The large number of gorgeous cartoon-like pictures he did of the English high street or countryside can to this day be repackaged into books, calendars and cards, every one of which is immediately ‘grabby’.

Or compare Bawden’s reinvention of himself after the Second World War as a master of linocut printing, especially of architectural subjects, producing not only attractively stylised images of Brighton, or London landmarks or markets – but sets and series of them, which could be packaged up into books such as Bawden’s London, which also lend themselves to the world of calendars, postcards, posters and so on.

By contrast, although everything she did is striking and attractive, Enid doesn’t seem to have produced the same kind of sets or series designed to accompany a general text, in the way that Bawden and Ravilious did. Maybe this is one reason why her work then, and now, is less easily accessible.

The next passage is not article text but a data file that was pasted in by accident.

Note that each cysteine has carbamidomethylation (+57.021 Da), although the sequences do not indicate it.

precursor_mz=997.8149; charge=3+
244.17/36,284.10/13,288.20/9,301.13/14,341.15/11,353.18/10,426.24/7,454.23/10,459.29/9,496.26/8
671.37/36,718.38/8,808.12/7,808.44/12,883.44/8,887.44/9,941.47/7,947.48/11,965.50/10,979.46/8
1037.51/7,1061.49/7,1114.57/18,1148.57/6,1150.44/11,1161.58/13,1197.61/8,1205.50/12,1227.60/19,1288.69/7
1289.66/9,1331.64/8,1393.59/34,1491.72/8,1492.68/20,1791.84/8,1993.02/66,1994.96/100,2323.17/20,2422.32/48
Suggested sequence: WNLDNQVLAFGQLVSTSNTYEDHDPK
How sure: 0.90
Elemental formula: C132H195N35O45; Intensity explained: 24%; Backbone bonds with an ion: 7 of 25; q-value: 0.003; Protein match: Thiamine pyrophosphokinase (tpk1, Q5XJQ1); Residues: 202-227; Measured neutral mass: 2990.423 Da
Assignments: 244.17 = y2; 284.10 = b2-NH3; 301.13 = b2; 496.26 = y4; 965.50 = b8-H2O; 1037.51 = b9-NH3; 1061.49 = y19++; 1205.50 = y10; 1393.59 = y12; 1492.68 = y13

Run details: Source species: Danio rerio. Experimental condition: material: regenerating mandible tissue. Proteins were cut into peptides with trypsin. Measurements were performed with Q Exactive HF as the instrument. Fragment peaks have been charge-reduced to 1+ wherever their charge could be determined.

Reason Number Two might be something to do with the nature of commercial and abstract design itself, which is that it works very well in situ, in context, but – taken out of context – loses power and impact.

Patterns and designs by Enid Marx at the House of Illustration. Photo by Paul Grover

Patterns and designs by Enid Marx at the House of Illustration. Photo by Paul Grover

Each one of Enid’s designs was made for a reason and context (curtain, chair cover, book cover) in which it made a statement. Each one is certainly worthy of study and admiration (I noticed the number of visitors to this exhibition with their noses right up against the glass, studying the detail of the designs). But if you take large numbers of her designs and place them next to each other, it tends to dissipate the impact rather than augment it. For some reason a whole load of snippets of design patterns placed together tend to neutralise each other.